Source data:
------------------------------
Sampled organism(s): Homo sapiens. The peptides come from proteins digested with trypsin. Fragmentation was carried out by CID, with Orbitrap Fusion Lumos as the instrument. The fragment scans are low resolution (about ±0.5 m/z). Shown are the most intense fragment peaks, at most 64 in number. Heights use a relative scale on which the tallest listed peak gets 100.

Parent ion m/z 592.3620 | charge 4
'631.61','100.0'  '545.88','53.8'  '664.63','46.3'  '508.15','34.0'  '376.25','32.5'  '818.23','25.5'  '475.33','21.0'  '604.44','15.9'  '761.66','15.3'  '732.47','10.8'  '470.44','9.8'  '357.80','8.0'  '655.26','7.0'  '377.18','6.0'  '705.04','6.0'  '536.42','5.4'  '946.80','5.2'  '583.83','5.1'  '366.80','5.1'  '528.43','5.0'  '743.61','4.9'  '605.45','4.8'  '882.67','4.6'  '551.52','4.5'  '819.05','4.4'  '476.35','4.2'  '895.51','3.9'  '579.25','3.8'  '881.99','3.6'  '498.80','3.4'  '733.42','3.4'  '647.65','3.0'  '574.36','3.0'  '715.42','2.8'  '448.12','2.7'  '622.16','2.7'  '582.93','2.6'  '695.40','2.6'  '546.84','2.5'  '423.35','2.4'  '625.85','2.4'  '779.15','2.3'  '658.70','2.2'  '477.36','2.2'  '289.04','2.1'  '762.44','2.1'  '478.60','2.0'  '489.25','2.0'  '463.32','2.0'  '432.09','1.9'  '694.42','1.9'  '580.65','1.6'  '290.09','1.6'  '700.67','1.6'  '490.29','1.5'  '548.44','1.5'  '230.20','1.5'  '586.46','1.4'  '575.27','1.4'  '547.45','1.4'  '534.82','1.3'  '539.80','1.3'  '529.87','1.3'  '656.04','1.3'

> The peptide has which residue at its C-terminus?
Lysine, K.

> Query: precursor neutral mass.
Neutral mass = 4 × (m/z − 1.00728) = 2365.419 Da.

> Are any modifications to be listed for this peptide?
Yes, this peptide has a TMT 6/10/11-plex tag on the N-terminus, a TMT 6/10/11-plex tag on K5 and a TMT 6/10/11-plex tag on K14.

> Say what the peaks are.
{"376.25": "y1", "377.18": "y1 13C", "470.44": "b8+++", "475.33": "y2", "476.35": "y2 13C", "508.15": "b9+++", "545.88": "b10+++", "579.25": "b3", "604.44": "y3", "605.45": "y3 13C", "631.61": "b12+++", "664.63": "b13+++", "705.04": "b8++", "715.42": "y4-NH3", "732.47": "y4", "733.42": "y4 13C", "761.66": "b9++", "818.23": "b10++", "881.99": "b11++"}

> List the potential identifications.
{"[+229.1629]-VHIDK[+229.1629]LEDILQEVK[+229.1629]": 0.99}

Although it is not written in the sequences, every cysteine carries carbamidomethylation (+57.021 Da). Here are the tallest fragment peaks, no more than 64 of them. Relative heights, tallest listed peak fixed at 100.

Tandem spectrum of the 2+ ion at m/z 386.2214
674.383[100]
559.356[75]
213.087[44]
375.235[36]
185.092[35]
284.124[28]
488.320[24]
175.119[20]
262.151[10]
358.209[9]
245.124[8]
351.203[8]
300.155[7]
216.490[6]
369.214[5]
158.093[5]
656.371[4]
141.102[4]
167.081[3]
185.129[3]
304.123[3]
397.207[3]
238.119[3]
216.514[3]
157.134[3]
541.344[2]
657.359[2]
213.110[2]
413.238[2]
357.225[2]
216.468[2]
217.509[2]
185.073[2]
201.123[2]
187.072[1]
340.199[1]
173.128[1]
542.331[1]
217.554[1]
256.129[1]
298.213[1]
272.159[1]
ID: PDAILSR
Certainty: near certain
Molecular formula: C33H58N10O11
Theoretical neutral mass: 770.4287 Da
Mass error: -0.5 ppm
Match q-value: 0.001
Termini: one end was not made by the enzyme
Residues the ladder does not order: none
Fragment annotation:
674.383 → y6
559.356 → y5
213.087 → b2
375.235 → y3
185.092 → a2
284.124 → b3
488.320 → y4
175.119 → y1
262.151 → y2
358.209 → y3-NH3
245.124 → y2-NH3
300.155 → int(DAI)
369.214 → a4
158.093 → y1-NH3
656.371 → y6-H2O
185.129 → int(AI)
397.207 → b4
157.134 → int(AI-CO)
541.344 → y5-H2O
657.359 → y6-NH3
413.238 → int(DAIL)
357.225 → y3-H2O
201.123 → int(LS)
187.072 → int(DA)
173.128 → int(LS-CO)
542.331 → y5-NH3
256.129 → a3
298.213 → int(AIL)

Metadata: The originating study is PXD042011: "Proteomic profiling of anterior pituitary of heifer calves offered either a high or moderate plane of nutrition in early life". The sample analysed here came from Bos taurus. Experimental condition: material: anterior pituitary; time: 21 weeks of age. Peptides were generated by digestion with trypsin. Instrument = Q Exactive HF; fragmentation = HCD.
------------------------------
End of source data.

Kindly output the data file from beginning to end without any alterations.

Sampled organism(s): Homo sapiens. The peptides come from proteins digested with trypsin. Fragmentation was carried out by CID, with Orbitrap Fusion Lumos as the instrument. The fragment scans are low resolution (about ±0.5 m/z). Shown are the most intense fragment peaks, at most 64 in number. Heights use a relative scale on which the tallest listed peak gets 100.

Parent ion m/z 592.3620 | charge 4
'631.61','100.0'  '545.88','53.8'  '664.63','46.3'  '508.15','34.0'  '376.25','32.5'  '818.23','25.5'  '475.33','21.0'  '604.44','15.9'  '761.66','15.3'  '732.47','10.8'  '470.44','9.8'  '357.80','8.0'  '655.26','7.0'  '377.18','6.0'  '705.04','6.0'  '536.42','5.4'  '946.80','5.2'  '583.83','5.1'  '366.80','5.1'  '528.43','5.0'  '743.61','4.9'  '605.45','4.8'  '882.67','4.6'  '551.52','4.5'  '819.05','4.4'  '476.35','4.2'  '895.51','3.9'  '579.25','3.8'  '881.99','3.6'  '498.80','3.4'  '733.42','3.4'  '647.65','3.0'  '574.36','3.0'  '715.42','2.8'  '448.12','2.7'  '622.16','2.7'  '582.93','2.6'  '695.40','2.6'  '546.84','2.5'  '423.35','2.4'  '625.85','2.4'  '779.15','2.3'  '658.70','2.2'  '477.36','2.2'  '289.04','2.1'  '762.44','2.1'  '478.60','2.0'  '489.25','2.0'  '463.32','2.0'  '432.09','1.9'  '694.42','1.9'  '580.65','1.6'  '290.09','1.6'  '700.67','1.6'  '490.29','1.5'  '548.44','1.5'  '230.20','1.5'  '586.46','1.4'  '575.27','1.4'  '547.45','1.4'  '534.82','1.3'  '539.80','1.3'  '529.87','1.3'  '656.04','1.3'

> The peptide has which residue at its C-terminus?
Lysine, K.

> Query: precursor neutral mass.
Neutral mass = 4 × (m/z − 1.00728) = 2365.419 Da.

> Are any modifications to be listed for this peptide?
Yes, this peptide has a TMT 6/10/11-plex tag on the N-terminus, a TMT 6/10/11-plex tag on K5 and a TMT 6/10/11-plex tag on K14.

> Say what the peaks are.
{"376.25": "y1", "377.18": "y1 13C", "470.44": "b8+++", "475.33": "y2", "476.35": "y2 13C", "508.15": "b9+++", "545.88": "b10+++", "579.25": "b3", "604.44": "y3", "605.45": "y3 13C", "631.61": "b12+++", "664.63": "b13+++", "705.04": "b8++", "715.42": "y4-NH3", "732.47": "y4", "733.42": "y4 13C", "761.66": "b9++", "818.23": "b10++", "881.99": "b11++"}

> List the potential identifications.
{"[+229.1629]-VHIDK[+229.1629]LEDILQEVK[+229.1629]": 0.99}

Although it is not written in the sequences, every cysteine carries carbamidomethylation (+57.021 Da). Here are the tallest fragment peaks, no more than 64 of them. Relative heights, tallest listed peak fixed at 100.

Tandem spectrum of the 2+ ion at m/z 386.2214
674.383[100]
559.356[75]
213.087[44]
375.235[36]
185.092[35]
284.124[28]
488.320[24]
175.119[20]
262.151[10]
358.209[9]
245.124[8]
351.203[8]
300.155[7]
216.490[6]
369.214[5]
158.093[5]
656.371[4]
141.102[4]
167.081[3]
185.129[3]
304.123[3]
397.207[3]
238.119[3]
216.514[3]
157.134[3]
541.344[2]
657.359[2]
213.110[2]
413.238[2]
357.225[2]
216.468[2]
217.509[2]
185.073[2]
201.123[2]
187.072[1]
340.199[1]
173.128[1]
542.331[1]
217.554[1]
256.129[1]
298.213[1]
272.159[1]
ID: PDAILSR
Certainty: near certain
Molecular formula: C33H58N10O11
Theoretical neutral mass: 770.4287 Da
Mass error: -0.5 ppm
Match q-value: 0.001
Termini: one end was not made by the enzyme
Residues the ladder does not order: none
Fragment annotation:
674.383 → y6
559.356 → y5
213.087 → b2
375.235 → y3
185.092 → a2
284.124 → b3
488.320 → y4
175.119 → y1
262.151 → y2
358.209 → y3-NH3
245.124 → y2-NH3
300.155 → int(DAI)
369.214 → a4
158.093 → y1-NH3
656.371 → y6-H2O
185.129 → int(AI)
397.207 → b4
157.134 → int(AI-CO)
541.344 → y5-H2O
657.359 → y6-NH3
413.238 → int(DAIL)
357.225 → y3-H2O
201.123 → int(LS)
187.072 → int(DA)
173.128 → int(LS-CO)
542.331 → y5-NH3
256.129 → a3
298.213 → int(AIL)

Metadata: The originating study is PXD042011: "Proteomic profiling of anterior pituitary of heifer calves offered either a high or moderate plane of nutrition in early life". The sample analysed here came from Bos taurus. Experimental condition: material: anterior pituitary; time: 21 weeks of age. Peptides were generated by digestion with trypsin. Instrument = Q Exactive HF; fragmentation = HCD.